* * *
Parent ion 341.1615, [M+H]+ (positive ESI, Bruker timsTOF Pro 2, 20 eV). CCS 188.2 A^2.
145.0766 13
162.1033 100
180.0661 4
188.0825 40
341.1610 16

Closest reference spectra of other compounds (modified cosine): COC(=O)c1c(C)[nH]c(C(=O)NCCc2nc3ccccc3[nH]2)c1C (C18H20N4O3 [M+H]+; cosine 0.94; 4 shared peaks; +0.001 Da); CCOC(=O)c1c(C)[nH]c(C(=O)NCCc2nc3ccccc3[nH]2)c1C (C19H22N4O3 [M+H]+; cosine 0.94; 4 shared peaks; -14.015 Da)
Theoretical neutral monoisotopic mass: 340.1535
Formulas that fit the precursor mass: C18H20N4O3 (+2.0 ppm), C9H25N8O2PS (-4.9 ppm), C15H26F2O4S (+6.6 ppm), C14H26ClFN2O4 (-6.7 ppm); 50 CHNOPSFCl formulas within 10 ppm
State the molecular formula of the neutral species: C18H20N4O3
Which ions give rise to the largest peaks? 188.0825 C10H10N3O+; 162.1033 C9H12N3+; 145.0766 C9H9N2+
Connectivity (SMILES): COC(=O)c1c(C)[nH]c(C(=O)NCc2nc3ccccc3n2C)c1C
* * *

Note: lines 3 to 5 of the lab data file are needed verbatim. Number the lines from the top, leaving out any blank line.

162.1033 100
180.0661 4
188.0825 40